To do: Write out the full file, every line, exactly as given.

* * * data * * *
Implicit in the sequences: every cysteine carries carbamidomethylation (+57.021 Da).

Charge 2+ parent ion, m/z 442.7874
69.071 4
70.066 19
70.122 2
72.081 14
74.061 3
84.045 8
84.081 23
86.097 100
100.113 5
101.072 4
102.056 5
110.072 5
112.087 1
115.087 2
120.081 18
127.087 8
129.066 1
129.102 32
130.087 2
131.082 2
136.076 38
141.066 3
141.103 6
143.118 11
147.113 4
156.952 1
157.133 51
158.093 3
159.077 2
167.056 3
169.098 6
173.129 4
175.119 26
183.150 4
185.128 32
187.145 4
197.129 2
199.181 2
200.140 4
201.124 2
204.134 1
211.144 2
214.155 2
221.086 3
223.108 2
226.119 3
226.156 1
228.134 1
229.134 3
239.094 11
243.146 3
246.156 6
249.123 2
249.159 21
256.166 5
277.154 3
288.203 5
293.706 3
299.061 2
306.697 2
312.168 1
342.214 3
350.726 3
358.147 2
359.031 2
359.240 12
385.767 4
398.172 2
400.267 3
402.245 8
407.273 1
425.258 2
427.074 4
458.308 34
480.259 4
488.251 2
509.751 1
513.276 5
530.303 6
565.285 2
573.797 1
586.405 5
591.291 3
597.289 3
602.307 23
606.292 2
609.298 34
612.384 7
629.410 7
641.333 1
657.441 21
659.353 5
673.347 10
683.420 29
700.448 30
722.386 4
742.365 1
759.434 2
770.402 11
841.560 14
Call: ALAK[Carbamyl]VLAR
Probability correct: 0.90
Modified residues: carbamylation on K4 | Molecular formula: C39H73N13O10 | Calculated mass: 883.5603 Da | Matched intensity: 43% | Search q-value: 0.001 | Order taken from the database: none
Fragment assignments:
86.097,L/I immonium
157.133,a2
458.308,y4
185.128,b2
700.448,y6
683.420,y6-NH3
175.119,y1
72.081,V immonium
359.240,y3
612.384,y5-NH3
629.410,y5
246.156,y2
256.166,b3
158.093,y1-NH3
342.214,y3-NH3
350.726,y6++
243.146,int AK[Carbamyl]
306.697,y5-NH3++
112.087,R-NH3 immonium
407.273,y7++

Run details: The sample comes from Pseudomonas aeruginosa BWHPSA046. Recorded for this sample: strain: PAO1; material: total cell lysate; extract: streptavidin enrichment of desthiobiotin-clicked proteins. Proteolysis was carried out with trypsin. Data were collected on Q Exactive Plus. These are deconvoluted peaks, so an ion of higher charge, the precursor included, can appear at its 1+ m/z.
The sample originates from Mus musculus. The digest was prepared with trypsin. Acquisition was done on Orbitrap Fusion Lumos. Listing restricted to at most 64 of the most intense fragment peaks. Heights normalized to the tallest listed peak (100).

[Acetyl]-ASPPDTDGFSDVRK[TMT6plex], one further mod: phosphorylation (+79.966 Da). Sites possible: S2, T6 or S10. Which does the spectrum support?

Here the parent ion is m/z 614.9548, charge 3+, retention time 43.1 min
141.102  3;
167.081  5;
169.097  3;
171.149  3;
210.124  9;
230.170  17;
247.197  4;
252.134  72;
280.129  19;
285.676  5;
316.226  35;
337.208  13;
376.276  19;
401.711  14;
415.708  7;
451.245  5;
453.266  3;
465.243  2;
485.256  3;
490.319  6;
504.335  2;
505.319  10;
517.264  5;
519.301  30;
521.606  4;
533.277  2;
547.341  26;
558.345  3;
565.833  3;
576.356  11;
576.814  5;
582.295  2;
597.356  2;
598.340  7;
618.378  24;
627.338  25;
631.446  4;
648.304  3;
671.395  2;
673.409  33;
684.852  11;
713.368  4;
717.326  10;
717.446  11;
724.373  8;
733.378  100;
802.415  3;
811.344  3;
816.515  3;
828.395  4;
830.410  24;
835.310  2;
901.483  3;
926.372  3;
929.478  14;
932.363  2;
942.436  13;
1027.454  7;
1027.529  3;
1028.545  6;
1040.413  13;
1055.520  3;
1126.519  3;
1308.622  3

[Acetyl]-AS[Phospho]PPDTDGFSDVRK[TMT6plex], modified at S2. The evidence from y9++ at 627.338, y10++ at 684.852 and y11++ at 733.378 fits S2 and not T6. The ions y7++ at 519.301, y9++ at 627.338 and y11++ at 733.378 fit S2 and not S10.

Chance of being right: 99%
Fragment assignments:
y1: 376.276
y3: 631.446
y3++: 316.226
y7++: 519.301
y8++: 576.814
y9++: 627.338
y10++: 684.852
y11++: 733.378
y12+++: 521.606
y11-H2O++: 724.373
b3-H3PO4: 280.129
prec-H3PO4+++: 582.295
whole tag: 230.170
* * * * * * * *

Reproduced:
Implicit in the sequences: every cysteine carries carbamidomethylation (+57.021 Da).

Charge 2+ parent ion, m/z 442.7874
69.071 4
70.066 19
70.122 2
72.081 14
74.061 3
84.045 8
84.081 23
86.097 100
100.113 5
101.072 4
102.056 5
110.072 5
112.087 1
115.087 2
120.081 18
127.087 8
129.066 1
129.102 32
130.087 2
131.082 2
136.076 38
141.066 3
141.103 6
143.118 11
147.113 4
156.952 1
157.133 51
158.093 3
159.077 2
167.056 3
169.098 6
173.129 4
175.119 26
183.150 4
185.128 32
187.145 4
197.129 2
199.181 2
200.140 4
201.124 2
204.134 1
211.144 2
214.155 2
221.086 3
223.108 2
226.119 3
226.156 1
228.134 1
229.134 3
239.094 11
243.146 3
246.156 6
249.123 2
249.159 21
256.166 5
277.154 3
288.203 5
293.706 3
299.061 2
306.697 2
312.168 1
342.214 3
350.726 3
358.147 2
359.031 2
359.240 12
385.767 4
398.172 2
400.267 3
402.245 8
407.273 1
425.258 2
427.074 4
458.308 34
480.259 4
488.251 2
509.751 1
513.276 5
530.303 6
565.285 2
573.797 1
586.405 5
591.291 3
597.289 3
602.307 23
606.292 2
609.298 34
612.384 7
629.410 7
641.333 1
657.441 21
659.353 5
673.347 10
683.420 29
700.448 30
722.386 4
742.365 1
759.434 2
770.402 11
841.560 14
Call: ALAK[Carbamyl]VLAR
Probability correct: 0.90
Modified residues: carbamylation on K4 | Molecular formula: C39H73N13O10 | Calculated mass: 883.5603 Da | Matched intensity: 43% | Search q-value: 0.001 | Order taken from the database: none
Fragment assignments:
86.097,L/I immonium
157.133,a2
458.308,y4
185.128,b2
700.448,y6
683.420,y6-NH3
175.119,y1
72.081,V immonium
359.240,y3
612.384,y5-NH3
629.410,y5
246.156,y2
256.166,b3
158.093,y1-NH3
342.214,y3-NH3
350.726,y6++
243.146,int AK[Carbamyl]
306.697,y5-NH3++
112.087,R-NH3 immonium
407.273,y7++

Run details: The sample comes from Pseudomonas aeruginosa BWHPSA046. Recorded for this sample: strain: PAO1; material: total cell lysate; extract: streptavidin enrichment of desthiobiotin-clicked proteins. Proteolysis was carried out with trypsin. Data were collected on Q Exactive Plus. These are deconvoluted peaks, so an ion of higher charge, the precursor included, can appear at its 1+ m/z.
The sample originates from Mus musculus. The digest was prepared with trypsin. Acquisition was done on Orbitrap Fusion Lumos. Listing restricted to at most 64 of the most intense fragment peaks. Heights normalized to the tallest listed peak (100).

[Acetyl]-ASPPDTDGFSDVRK[TMT6plex], one further mod: phosphorylation (+79.966 Da). Sites possible: S2, T6 or S10. Which does the spectrum support?

Here the parent ion is m/z 614.9548, charge 3+, retention time 43.1 min
141.102  3;
167.081  5;
169.097  3;
171.149  3;
210.124  9;
230.170  17;
247.197  4;
252.134  72;
280.129  19;
285.676  5;
316.226  35;
337.208  13;
376.276  19;
401.711  14;
415.708  7;
451.245  5;
453.266  3;
465.243  2;
485.256  3;
490.319  6;
504.335  2;
505.319  10;
517.264  5;
519.301  30;
521.606  4;
533.277  2;
547.341  26;
558.345  3;
565.833  3;
576.356  11;
576.814  5;
582.295  2;
597.356  2;
598.340  7;
618.378  24;
627.338  25;
631.446  4;
648.304  3;
671.395  2;
673.409  33;
684.852  11;
713.368  4;
717.326  10;
717.446  11;
724.373  8;
733.378  100;
802.415  3;
811.344  3;
816.515  3;
828.395  4;
830.410  24;
835.310  2;
901.483  3;
926.372  3;
929.478  14;
932.363  2;
942.436  13;
1027.454  7;
1027.529  3;
1028.545  6;
1040.413  13;
1055.520  3;
1126.519  3;
1308.622  3

[Acetyl]-AS[Phospho]PPDTDGFSDVRK[TMT6plex], modified at S2. The evidence from y9++ at 627.338, y10++ at 684.852 and y11++ at 733.378 fits S2 and not T6. The ions y7++ at 519.301, y9++ at 627.338 and y11++ at 733.378 fit S2 and not S10.

Chance of being right: 99%
Fragment assignments:
y1: 376.276
y3: 631.446
y3++: 316.226
y7++: 519.301
y8++: 576.814
y9++: 627.338
y10++: 684.852
y11++: 733.378
y12+++: 521.606
y11-H2O++: 724.373
b3-H3PO4: 280.129
prec-H3PO4+++: 582.295
whole tag: 230.170